I am most grateful to my noble friend Lord Sandford for having poured a little dose of common sense on to this amendment because, although the sentiments expressed by the noble Baroness and the noble Lord, Lord Evans, are in themselves admirable, and are sentiments with which I totally concur, as my noble friend Lord Sandford has said it is really totally unnecessary to move this amendment to give effect to them, because this amendment would apply to any council dwelling that was part of a listed building or was in a conservation area. It would exclude the tenant of any such dwelling from the right to buy his home. As I have said, I share the anxiety of the noble Baroness to preserve the character of historic buildings of this kind —the Swindon railway village, Bradford or anywhere else you like to mention—whether or not they are in local authority ownership.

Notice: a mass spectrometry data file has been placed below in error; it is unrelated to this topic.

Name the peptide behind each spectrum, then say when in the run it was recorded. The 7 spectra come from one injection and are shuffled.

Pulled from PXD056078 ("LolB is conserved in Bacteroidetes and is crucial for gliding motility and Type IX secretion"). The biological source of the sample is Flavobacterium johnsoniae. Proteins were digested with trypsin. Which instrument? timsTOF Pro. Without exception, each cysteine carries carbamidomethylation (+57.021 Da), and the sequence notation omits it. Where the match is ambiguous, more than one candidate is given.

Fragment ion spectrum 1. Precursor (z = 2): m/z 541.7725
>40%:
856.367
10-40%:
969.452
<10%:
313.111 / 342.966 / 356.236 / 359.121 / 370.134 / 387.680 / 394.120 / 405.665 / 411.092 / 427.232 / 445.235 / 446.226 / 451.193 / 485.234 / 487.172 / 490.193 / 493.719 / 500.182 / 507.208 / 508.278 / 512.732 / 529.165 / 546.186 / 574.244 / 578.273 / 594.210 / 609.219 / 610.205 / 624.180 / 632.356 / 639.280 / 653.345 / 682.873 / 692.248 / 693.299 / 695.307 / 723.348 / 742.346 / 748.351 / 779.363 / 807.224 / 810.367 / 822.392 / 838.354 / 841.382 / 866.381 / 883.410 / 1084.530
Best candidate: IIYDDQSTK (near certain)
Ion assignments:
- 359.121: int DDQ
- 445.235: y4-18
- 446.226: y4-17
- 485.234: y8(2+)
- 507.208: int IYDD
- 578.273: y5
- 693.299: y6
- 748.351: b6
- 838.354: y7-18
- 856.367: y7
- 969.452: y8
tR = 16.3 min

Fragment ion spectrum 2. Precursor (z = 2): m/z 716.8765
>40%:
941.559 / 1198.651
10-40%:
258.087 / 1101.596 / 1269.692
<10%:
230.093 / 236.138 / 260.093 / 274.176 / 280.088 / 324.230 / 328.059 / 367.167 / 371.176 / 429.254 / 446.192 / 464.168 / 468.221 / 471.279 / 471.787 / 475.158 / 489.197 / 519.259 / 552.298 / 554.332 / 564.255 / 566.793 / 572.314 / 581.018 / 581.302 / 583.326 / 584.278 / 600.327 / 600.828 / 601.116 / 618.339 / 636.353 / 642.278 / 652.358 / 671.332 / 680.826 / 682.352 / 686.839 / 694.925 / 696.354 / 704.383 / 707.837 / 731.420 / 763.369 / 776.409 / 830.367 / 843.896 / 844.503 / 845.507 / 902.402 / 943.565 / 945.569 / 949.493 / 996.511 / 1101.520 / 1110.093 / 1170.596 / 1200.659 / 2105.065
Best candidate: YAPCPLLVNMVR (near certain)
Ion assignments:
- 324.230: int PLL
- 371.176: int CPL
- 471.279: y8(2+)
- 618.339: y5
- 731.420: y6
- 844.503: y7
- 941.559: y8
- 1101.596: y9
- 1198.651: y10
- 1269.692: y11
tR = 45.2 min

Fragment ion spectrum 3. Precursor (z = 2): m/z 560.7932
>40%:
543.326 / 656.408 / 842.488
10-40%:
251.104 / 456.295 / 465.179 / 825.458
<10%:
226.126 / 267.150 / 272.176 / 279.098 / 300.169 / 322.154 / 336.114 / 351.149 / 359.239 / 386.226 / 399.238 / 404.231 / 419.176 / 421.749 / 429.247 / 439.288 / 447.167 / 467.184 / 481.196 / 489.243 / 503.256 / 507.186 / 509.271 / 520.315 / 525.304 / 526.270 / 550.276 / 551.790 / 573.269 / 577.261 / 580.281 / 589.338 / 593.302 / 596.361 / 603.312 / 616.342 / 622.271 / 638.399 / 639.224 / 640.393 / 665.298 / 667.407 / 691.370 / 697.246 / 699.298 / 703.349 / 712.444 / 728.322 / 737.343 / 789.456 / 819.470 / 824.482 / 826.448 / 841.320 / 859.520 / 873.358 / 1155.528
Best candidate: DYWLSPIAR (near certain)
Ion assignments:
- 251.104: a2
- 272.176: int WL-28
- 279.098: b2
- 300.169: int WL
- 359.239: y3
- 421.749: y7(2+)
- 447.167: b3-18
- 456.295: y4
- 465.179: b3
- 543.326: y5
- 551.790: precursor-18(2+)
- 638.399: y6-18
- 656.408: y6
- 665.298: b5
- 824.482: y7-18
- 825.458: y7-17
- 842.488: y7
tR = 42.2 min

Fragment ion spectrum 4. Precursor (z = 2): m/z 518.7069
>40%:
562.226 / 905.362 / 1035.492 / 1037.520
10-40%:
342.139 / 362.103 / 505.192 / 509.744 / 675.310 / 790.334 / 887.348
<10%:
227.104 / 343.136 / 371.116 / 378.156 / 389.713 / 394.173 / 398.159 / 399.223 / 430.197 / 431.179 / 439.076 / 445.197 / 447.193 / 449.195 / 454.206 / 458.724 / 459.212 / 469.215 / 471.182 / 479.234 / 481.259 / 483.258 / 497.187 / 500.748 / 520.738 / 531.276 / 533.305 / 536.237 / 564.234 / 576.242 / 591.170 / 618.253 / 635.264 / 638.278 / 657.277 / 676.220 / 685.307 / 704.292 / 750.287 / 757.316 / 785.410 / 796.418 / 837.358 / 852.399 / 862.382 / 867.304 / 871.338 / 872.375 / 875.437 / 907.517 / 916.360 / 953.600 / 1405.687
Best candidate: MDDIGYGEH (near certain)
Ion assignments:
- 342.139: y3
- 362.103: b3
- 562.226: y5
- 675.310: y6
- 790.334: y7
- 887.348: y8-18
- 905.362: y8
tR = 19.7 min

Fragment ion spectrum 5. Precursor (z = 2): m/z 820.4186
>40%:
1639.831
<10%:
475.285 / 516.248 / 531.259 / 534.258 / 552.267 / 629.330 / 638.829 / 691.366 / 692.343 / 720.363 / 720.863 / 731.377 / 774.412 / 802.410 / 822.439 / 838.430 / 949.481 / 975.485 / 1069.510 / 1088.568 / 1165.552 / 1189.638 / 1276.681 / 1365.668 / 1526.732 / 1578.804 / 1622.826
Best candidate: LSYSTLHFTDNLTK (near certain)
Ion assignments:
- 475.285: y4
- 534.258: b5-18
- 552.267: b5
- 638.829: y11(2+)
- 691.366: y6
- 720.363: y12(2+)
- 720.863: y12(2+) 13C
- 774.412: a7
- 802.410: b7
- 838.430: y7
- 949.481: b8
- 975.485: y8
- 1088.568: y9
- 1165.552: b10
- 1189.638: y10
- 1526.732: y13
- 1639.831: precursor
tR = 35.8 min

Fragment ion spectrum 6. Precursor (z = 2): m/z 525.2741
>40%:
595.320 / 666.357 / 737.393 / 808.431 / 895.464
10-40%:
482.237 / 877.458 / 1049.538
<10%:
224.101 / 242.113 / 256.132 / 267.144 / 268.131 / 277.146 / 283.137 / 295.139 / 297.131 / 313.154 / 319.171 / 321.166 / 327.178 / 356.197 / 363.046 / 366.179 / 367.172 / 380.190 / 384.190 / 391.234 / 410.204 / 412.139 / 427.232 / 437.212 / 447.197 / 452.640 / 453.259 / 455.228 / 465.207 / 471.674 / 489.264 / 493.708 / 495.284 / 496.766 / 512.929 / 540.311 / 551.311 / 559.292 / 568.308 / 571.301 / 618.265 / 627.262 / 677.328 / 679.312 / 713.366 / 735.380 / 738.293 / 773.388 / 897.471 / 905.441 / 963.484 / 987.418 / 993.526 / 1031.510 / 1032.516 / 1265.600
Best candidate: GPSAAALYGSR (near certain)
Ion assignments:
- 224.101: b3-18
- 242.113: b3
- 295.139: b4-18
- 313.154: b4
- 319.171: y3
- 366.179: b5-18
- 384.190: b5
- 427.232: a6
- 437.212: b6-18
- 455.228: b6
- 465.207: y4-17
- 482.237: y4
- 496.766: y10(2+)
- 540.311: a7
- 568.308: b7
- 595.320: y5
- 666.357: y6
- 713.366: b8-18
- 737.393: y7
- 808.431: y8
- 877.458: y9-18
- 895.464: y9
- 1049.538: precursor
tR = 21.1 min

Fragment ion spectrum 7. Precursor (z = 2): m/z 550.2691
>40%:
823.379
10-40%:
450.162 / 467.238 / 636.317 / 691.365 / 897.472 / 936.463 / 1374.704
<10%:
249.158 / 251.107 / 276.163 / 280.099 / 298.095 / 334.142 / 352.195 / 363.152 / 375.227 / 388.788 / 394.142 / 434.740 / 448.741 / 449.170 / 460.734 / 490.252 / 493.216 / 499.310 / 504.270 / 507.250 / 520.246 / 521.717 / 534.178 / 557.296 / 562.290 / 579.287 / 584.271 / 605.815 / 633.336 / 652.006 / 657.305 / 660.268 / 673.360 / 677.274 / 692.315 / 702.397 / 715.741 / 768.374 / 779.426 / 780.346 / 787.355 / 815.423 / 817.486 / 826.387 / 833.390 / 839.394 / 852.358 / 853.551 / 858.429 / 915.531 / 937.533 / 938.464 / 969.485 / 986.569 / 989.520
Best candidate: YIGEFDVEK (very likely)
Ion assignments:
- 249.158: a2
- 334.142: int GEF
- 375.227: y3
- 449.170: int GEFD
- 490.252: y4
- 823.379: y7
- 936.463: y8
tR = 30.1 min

I repeat that the value of a building does not depend upon whether it is in local authority ownership or private ownership. A building is a valuable or beautiful architectural piece whoever owns it. I pay enormous tribute to the noble Baroness, because she has done more in this field than most people. When she was in the Government she was a byword for the work she did in this field, and I could not be more grateful to her for what she has done in the past. We know that her heart is completely in the right place. But having said that, I do not believe that the exclusion that she proposes is necessary, and I really cannot advise your Lordships that this amendment ought to be accepted.